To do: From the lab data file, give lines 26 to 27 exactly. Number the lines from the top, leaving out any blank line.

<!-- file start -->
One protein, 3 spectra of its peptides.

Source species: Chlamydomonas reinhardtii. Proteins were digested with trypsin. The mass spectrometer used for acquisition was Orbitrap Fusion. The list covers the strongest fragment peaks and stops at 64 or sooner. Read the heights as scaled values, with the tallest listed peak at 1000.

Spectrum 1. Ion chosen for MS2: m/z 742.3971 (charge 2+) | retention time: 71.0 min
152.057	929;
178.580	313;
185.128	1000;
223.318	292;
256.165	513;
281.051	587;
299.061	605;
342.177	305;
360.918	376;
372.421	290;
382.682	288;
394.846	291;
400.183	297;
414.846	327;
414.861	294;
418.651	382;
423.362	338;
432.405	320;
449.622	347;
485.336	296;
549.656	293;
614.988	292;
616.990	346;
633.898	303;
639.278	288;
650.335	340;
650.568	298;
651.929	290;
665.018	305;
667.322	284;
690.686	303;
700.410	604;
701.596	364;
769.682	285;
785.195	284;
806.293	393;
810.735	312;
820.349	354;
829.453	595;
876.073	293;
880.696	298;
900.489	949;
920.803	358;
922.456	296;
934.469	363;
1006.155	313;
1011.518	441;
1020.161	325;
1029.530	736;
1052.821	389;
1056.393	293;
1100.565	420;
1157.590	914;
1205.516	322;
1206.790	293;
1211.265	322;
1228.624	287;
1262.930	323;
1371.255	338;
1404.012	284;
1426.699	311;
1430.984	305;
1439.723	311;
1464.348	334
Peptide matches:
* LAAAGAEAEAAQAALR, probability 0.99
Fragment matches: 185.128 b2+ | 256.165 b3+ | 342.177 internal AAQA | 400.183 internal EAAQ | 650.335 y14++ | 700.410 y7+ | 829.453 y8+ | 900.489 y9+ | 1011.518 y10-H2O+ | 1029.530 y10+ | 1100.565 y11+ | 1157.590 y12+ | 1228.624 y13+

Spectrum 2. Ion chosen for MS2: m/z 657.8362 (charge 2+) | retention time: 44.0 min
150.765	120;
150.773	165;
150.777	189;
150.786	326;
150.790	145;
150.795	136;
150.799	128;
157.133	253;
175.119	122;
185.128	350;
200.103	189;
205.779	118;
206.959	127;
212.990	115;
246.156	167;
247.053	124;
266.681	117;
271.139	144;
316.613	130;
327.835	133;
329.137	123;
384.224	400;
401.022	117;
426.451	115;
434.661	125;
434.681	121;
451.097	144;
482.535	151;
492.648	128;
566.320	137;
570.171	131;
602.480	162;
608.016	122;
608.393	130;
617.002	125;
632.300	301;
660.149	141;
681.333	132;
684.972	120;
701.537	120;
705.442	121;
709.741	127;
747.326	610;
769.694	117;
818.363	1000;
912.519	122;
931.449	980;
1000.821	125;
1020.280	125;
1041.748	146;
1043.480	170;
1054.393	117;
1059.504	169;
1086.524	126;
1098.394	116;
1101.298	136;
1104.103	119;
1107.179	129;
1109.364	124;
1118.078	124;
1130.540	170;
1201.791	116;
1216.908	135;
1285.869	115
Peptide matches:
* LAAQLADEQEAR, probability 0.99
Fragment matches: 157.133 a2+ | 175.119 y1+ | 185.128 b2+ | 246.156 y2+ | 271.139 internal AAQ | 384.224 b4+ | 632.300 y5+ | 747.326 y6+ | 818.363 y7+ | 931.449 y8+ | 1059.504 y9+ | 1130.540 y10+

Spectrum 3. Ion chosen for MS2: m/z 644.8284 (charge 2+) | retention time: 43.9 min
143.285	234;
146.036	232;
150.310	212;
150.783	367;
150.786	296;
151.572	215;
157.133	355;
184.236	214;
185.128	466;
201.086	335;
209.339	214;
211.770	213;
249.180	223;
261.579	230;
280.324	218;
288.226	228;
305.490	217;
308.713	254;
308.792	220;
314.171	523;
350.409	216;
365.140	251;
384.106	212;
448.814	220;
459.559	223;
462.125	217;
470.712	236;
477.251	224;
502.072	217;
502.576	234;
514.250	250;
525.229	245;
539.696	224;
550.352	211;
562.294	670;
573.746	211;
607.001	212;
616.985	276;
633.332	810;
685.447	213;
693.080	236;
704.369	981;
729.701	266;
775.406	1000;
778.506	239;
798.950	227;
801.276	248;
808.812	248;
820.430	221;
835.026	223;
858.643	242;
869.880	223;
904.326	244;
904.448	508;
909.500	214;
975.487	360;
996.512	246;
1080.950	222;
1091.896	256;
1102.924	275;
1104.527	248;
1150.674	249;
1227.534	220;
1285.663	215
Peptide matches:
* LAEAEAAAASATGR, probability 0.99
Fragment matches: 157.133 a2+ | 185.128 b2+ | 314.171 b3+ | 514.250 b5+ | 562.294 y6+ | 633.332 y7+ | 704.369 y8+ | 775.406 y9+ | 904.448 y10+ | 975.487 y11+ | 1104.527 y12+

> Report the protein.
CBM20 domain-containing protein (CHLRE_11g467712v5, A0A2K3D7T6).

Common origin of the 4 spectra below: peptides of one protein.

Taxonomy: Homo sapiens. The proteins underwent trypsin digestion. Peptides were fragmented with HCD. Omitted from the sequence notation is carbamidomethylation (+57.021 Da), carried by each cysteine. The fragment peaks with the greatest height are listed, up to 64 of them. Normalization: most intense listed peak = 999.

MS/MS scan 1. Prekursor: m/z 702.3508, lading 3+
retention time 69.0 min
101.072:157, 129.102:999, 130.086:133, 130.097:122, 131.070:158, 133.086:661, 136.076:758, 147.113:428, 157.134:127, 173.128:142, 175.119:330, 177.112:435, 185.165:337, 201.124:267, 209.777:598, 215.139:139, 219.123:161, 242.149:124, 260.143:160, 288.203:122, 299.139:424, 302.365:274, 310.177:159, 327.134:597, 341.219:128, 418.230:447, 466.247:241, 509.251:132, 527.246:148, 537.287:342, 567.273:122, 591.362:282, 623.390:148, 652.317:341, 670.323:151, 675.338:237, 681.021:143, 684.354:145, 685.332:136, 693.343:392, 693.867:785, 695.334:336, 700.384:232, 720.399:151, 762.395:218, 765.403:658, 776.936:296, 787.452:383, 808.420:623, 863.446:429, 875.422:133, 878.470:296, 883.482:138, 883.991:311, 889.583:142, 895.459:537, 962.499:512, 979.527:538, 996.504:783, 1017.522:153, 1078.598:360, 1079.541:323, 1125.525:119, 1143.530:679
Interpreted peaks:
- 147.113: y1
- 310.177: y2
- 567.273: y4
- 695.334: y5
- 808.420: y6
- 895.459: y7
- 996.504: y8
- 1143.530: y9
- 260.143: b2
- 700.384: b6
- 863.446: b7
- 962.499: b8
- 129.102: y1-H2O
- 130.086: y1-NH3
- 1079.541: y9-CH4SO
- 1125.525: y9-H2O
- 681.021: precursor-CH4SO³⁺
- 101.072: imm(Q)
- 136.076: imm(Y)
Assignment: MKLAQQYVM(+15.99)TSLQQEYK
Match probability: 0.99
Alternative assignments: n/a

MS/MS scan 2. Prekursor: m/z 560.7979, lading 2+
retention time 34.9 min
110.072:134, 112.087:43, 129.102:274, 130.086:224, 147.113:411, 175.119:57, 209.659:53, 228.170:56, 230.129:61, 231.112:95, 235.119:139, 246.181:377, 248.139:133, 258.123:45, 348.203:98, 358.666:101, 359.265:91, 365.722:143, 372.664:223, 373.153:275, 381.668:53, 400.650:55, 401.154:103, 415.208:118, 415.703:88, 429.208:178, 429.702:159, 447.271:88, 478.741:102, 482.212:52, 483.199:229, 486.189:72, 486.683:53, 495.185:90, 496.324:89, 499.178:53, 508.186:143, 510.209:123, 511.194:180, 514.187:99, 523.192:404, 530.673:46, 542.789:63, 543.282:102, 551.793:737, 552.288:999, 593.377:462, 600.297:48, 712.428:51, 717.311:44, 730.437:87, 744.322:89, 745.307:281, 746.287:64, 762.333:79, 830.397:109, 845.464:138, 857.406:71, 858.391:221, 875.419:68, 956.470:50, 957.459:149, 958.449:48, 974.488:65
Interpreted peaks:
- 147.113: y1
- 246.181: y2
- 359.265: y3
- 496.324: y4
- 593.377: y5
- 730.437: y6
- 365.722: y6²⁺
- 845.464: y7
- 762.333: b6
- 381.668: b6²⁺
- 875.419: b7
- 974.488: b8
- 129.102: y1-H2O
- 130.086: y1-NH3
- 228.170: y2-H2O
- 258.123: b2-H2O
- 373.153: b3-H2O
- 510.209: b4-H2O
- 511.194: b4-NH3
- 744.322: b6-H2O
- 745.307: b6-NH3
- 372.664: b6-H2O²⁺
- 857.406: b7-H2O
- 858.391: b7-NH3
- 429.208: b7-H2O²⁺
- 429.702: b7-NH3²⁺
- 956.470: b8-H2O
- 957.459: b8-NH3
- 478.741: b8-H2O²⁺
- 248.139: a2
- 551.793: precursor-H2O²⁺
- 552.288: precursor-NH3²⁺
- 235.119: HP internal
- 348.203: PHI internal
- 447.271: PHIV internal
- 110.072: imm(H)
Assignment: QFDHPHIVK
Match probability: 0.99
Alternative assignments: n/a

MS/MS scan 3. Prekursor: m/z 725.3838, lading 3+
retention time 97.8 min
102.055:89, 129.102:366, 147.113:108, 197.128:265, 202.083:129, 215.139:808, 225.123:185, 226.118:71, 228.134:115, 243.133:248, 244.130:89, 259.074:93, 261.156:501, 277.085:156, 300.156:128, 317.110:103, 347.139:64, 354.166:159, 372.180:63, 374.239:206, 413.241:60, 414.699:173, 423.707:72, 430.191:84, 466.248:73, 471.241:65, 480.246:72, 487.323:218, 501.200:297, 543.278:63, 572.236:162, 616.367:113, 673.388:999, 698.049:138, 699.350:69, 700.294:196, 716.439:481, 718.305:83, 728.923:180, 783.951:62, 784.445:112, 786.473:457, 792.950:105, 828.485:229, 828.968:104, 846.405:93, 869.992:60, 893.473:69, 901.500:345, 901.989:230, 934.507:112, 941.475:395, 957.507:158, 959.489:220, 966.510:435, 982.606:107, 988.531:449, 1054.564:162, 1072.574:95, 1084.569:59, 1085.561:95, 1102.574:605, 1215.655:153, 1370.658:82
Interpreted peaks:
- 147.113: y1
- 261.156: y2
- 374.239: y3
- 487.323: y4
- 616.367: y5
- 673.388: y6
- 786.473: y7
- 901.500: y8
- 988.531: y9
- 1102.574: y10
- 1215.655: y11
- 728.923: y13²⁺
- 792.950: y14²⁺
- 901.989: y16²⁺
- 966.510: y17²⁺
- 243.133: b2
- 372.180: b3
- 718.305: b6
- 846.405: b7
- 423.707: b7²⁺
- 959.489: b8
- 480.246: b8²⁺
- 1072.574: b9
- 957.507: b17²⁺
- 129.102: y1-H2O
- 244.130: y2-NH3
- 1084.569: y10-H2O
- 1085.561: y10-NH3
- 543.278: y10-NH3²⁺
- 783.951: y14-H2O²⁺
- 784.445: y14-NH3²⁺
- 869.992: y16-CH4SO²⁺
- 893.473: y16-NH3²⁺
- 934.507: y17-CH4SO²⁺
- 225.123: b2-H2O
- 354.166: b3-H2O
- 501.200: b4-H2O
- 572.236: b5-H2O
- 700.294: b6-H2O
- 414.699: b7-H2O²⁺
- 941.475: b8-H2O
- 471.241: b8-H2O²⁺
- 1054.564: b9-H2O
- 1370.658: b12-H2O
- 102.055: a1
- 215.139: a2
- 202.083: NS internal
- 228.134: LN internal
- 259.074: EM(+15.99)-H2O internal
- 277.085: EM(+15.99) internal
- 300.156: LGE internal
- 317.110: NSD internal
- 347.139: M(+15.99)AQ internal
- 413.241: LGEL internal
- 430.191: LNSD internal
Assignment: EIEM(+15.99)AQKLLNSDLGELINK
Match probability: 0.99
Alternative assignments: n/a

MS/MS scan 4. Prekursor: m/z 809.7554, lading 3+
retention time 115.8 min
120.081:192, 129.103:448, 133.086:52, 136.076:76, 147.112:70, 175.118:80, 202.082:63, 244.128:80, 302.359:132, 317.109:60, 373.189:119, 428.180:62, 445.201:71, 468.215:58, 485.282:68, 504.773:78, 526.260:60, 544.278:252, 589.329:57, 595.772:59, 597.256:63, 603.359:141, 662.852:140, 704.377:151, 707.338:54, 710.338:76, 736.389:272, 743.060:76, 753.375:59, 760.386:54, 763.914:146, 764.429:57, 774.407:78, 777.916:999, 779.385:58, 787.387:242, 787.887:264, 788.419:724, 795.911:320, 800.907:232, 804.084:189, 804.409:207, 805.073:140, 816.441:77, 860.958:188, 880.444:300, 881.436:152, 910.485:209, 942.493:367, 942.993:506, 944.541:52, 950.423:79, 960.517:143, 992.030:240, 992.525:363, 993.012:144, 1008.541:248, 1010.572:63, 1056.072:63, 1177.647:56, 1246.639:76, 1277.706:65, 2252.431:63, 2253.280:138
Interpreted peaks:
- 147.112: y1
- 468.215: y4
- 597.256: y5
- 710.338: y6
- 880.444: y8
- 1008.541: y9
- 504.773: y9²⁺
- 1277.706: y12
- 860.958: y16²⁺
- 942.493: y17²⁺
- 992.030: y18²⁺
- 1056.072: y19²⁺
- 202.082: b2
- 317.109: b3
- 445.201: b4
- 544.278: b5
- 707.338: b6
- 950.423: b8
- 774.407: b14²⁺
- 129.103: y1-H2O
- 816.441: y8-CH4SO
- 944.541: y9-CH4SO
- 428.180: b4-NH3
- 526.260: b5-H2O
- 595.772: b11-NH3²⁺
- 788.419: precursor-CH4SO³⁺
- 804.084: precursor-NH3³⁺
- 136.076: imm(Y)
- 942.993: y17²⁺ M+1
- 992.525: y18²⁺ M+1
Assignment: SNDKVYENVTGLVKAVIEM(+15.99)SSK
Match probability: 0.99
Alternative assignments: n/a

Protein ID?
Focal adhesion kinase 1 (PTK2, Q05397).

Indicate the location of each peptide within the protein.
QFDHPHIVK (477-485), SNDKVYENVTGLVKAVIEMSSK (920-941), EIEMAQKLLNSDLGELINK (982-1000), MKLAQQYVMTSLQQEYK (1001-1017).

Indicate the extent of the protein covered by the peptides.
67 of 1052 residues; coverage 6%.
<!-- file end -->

616.990	346;
633.898	303;